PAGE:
28. ^ Diamond, A. W. 1991. Assessment of the risks from tropical deforestation to Canadian songbirds. Trans. NA Wildl. Nat. Res. Conf. 56:177-194.

Further reading

Books

  • Morse, D. H. (2004). Blackburnian Warbler (Dendroica fusca). The Birds of North America Online. (A. Poole, Ed.) Ithaca: Cornell Laboratory of Ornithology; Retrieved from The Birds of North American Online database

Theses

  • Hamady MA. Ph.D. (2000). An ecosystem approach to assessing the effects of forest heterogeneity and disturbance on birds of the northern hardwood forest in Michigan's Upper Peninsula. Michigan State University, United States, Michigan.
  • Young LA. M.Sc.F. (2004). Habitat use and behaviour of the blackburnian warbler, Dendroica fusca, in an Acadian forest. University of New Brunswick (Canada), Canada.

Articles

  • Adams DA & Hammond JS. (1991). Changes in Forest Vegetation Bird and Small Mammal Populations at Mount Mitchell North Carolina USA 1959-62 and 1985. Journal of the Elisha Mitchell Scientific Society. vol 107, no 1. pp. 3–12.
  • Betts MG, Forbes GJ, Diamond AW & Taylor PD. (2006). Independent effects of fragmentation on forest songbirds: An organism-based approach. Ecological Applications. vol 16, no 3. pp. 1076–1089.
  • Betts MG, Zitske BP, Hadley AS & Diamond AW. (2006). Migrant forest songbirds undertake breeding dispersal following timber harvest. Northeast Nat. vol 13, no 4. pp. 531–536.
  • Bub BR, Flaspohler DJ & Huckins CJF. (2004). Riparian and upland breeding-bird assemblages along headwater streams in Michigan's Upper Peninsula. Journal of Wildlife Management. vol 68, no 2. pp. 383–392.
  • Burris JM & Haney AW. (2005). Bird communities after blowdown in a late-successional Great Lakes spruce-fir forest. Wilson Bulletin. vol 117, no 4. pp. 341–352.
  • Clark WH & Kendall SS. (1986). 1ST RECORD OF THE BLACKBURNIAN WARBLER, DENDROICA-FUSCA, FROM THE CENTRAL DESERT IN BAJA-CALIFORNIA, MEXICO. Southwestern Naturalist. vol 31, no 4. pp. 544–544.
  • Clark WH & Kendall SS. (1986). First Record of the Blackburnian Warbler Dendroica-Fusca New-Record from the Central Desert in Baja California Mexico. Southwestern Naturalist. vol 31, no 4.
  • Cumming EE. (2004). Habitat segregation among songbirds in old-growth boreal mixedwood forest. Canadian Field Naturalist. vol 118, no 1. pp. 45–55.
  • Cumming EE & Diamond AW. (2002). Songbird community composition versus forest rotation age in Saskatchewan boreal mixedwood forest. Canadian Field Naturalist. vol 116, no 1. pp. 69–75.
  • Doepker RV, Earle RD & Ozoga JJ. (1992). Characteristics of blackburnian warbler, Dendroica fusca, breeding habitat in Upper Michigan. Canadian Field Naturalist. vol 106, no 3. pp. 366–371.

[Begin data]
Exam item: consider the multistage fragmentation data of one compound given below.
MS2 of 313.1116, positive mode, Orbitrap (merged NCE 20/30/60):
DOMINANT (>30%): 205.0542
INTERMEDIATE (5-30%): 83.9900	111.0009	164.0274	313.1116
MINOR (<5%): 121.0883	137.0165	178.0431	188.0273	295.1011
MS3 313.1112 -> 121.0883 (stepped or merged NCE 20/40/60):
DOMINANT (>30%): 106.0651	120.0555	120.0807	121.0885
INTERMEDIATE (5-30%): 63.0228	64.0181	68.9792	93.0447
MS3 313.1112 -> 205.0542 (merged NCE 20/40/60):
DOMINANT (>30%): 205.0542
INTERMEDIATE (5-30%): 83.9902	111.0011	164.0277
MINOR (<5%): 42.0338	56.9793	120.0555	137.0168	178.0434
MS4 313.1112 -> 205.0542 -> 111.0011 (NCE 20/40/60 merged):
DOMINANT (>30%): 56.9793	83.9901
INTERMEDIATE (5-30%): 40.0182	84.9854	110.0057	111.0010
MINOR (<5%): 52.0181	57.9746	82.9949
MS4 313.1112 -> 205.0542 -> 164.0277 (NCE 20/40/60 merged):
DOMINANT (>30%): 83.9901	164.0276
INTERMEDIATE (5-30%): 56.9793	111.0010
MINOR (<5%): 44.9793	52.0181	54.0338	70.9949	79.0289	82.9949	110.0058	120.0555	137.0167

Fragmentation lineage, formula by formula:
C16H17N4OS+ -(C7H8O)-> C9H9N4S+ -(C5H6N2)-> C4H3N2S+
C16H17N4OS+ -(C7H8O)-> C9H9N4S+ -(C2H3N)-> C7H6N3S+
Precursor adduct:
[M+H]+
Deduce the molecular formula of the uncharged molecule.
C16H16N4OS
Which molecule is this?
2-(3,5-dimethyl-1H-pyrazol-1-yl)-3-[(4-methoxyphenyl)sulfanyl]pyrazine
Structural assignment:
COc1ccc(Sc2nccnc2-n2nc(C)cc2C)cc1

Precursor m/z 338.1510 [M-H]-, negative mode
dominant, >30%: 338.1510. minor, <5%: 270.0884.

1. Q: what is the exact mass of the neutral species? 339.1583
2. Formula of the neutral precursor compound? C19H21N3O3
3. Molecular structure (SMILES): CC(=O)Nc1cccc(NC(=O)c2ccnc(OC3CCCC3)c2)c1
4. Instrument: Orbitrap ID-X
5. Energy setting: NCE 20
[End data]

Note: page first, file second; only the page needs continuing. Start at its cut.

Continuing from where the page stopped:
• Faccio SD. (2003). Effects of ice storm-created gaps on forest breeding bird communities in central Vermont. Forest Ecology & Management. vol 186, no 1-3. pp. 133–145.
  • Girard C, Darveau M, Savard J-PL & Huot J. (2004). Are temperate mixedwood forests perceived by birds as a distinct forest type?. Canadian Journal of Forest Research. vol 34, no 9. pp. 1895–1907.
  • Hobson KA & Bayne E. (2000). Breeding bird communities in boreal forest of western Canada: Consequences of "unmixing" the mixedwoods. Condor. vol 102, no 4. pp. 759–769.
  • Hobson KA & Bayne E. (2000). Effects of forest fragmentation by agriculture on avian communities in the southern boreal mixedwoods of western Canada. Wilson Bulletin. vol 112, no 3. pp. 373–387.
  • Johnels SA & Cuadros TC. (1986). Species Composition and Abundance of Bird Fauna in a Disturbed Forest in the Central Andes of Colombia. Hornero. vol 12, no 4. pp. 235–241.
  • Johnson WNJ & Brown PW. (1990). Avian Use of a Lakeshore Buffer Strip and an Undisturbed Lakeshore in Maine USA. Northern Journal of Applied Forestry. vol 7, no 3. pp. 114–117.
  • Lacki MJ. (2000). Surveys of bird communities on Little Black and Black mountains: Implications for long-term conservation of Montane birds in Kentucky. Journal of the Kentucky Academy of Sciences. vol 61, no 1. pp. 50–59.
  • Latta SC & Parkes KC. (2001). A possible Dendroica kirtlandii hybrid from hispaniola. Wilson Bulletin. vol 113, no 4. pp. 378–383.
  • Lerner SDZ & Stauffer DF. (1998). Habitat selection by Blackburnian Warblers wintering in Colombia. Journal of Field Ornithology. vol 69, no 3. pp. 457–465.
  • Morse DH. (1977). The Occupation of Small Islands by Passerine Birds. Condor. vol 79, no 4. pp. 399–412.
  • Ports MA. (1981). Miscellaneous Summer Records of Birds from Southwestern Kansas USA. Transactions of the Kansas Academy of Science. vol 84, no 2. pp. 109–114.
  • Ross RM, Redell LA, Bennett RM & Young JA. (2004). Mesohabitat use of threatened hemlock forests by breeding birds of the Delaware River basin in northeastern United States. Natural Areas Journal. vol 24, no 4. pp. 307–315.
  • Saunders D & Saunders S. (1992). Blackburnian Warbler New to the Western Palearctic. British Birds. vol 85, no 7. pp. 337–343.
  • Schulte LA, Pidgeon AM & Mladenoff DJ. (2005). One hundred fifty years of change in forest bird breeding habitat: Estimates of species distributions. Conservation Biology. vol 19, no 6. pp. 1944–1956.
  • Skinner C. (2003). A breeding bird survey of the natural areas at Holden Arboretum. Ohio Journal of Science. vol 103, no 4. pp. 98–110.
  • Stewart PA. (1986). Fall Migration of Twelve Species of Wood Warblers through Coastal Virginia USA. North American Bird Bander. vol 11, no 3. pp. 83–88.
  • Tingley MW, Orwig DA, Field R & Motzkin G. (2002). Avian response to removal of a forest dominant: Consequences of hemlock woolly adelgid infestations. Journal of Biogeography. vol 29, no 10-11. pp. 1505–1516.
  • Venier LA, McKenney DW, Wang Y & McKee J. (1999). Models of large-scale breeding-bird distribution as a function of macro-climate in Ontario, Canada. Journal of Biogeography. vol 26, no 2. pp. 315–328.
  • Young L, Betts MG & Diamond AW. (2005). Do Blackburnian Warblers select mixed forest? The importance of spatial resolution in defining habitat. For Ecol Manage. vol 214, no 1-3. pp. 358–372.